Energy firm SSE has issued a profit warning after it revealed the suspension of the Capacity Market is expected to result in a £60 million shortfall in this financial year.
In a trading statement issued late last week, SSE said that given the scheme’s current suspension, the company is “unlikely” to receive or be able to recognise any contracted income for this financial year.
As a result the firm now expects earnings per share to be around 6p lower than the 70 – 71p range initially forecast, equivalent to around £60 million.
The Capacity Market mechanism’s suspension late last year has triggered a great deal of uncertainty for those to have secured contracts in previous auctions or held plans for projects in auctions scheduled for this month.
The suspension prohibits any contracts to be paid for and, while there are plans to hold a top-up auction this summer and the UK government has committed to pursuing the “most rapid and effective path” to a resolution, an investigation has yet to be launched.
Earlier this month the European Commission confirmed that it would appeal against the European Court of Justice’s decision, however this is not expected to have any undue impact on potential timelines.
Meanwhile, SSE also sought to update investors on the future of its energy supply division SSE Energy Services, which lost more than 160,000 customers in the three months ended 31 December 2018.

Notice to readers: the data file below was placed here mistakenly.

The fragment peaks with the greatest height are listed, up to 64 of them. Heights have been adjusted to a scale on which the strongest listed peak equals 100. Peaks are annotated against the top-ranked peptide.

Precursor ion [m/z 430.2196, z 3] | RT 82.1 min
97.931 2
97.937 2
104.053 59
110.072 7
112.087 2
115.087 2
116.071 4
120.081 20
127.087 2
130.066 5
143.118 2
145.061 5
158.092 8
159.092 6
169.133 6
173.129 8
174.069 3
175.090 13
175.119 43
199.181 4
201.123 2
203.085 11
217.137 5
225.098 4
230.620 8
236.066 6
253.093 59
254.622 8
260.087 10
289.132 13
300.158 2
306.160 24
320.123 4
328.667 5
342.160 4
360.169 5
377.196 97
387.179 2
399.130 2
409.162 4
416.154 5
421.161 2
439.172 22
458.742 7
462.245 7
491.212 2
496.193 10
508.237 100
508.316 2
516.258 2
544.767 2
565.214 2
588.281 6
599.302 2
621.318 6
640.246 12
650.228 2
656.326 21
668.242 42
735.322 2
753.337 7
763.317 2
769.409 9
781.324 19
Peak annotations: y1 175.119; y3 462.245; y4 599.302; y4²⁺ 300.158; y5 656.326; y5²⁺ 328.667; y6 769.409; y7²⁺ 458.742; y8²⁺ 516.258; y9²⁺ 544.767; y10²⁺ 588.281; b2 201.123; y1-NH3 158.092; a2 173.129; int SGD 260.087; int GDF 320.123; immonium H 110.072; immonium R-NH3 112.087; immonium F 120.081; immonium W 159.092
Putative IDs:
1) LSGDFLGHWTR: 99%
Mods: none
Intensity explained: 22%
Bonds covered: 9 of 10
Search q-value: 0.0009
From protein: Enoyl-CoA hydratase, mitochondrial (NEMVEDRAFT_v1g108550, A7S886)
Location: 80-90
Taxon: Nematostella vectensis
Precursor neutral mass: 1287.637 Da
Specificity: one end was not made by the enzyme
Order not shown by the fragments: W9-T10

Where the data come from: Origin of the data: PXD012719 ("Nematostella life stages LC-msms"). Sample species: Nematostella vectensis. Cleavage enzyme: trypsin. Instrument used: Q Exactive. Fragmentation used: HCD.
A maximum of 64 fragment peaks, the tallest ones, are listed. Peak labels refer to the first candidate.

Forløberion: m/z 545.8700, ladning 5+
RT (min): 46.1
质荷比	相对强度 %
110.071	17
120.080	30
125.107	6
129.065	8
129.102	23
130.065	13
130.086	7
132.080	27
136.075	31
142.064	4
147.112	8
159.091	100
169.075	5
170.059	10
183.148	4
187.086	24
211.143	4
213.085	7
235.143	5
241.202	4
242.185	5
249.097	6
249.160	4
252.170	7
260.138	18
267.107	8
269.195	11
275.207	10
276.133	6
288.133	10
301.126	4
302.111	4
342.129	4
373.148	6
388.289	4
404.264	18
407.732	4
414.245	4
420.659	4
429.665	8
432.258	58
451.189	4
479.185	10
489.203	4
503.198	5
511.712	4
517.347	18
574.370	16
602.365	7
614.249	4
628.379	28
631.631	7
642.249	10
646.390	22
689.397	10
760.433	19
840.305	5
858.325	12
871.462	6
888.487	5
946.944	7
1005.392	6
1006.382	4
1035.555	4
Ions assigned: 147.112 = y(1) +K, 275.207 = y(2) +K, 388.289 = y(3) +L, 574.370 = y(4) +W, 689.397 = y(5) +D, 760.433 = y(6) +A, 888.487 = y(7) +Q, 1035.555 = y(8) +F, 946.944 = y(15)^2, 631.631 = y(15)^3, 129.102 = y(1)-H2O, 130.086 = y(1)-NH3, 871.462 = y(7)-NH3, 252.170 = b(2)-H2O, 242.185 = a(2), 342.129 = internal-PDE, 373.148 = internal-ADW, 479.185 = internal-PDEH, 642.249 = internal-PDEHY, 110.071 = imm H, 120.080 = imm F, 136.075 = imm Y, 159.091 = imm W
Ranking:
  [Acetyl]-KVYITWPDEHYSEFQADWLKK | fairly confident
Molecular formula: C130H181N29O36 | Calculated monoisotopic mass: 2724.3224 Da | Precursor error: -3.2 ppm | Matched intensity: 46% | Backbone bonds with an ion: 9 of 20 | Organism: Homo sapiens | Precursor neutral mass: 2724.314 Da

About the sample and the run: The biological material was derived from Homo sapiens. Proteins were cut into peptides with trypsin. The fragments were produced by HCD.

SSE had expected to spin-off the division and merge it with innogy’s npower, however that transaction fell through after the two firms could not agree revised terms.
SSE Energy Services, which SSE said is expected to be both profitable and cash flow positive in the 2018/19 and 2019/20 financial years, will now be subject to either a standalone demerger and re-listing, a sale or an alternative transaction, with SSE planning to update the market by the end of March.
SSE also said it was working to consolidate plans for the sole renewables-focused unit it created in November last year, identifying it as a vital cog for its energy business moving forward.
This came despite lacklustre performance from its renewables fleet. SSE said renewables output was 10% below forecast in the nine months ended 31 December 2018, caused largely by the dry, still weather witnessed early on in the group’s financial.
And there has been no let off for the group, as SSE also confirmed that weather conditions last month saw its renewables output fall to 25% below expectations.
Nevertheless, Alistair Phillips-Davies, chief executive at SSE, said there had been good progres in the group’s core renewables and networks divisions.
“SSE has a clear strategy and good long-term prospects for its high-quality core businesses and assets that contribute to the transition to a low carbon economy and will support the creation of value and delivery of our dividend plan in the years to come,” he said.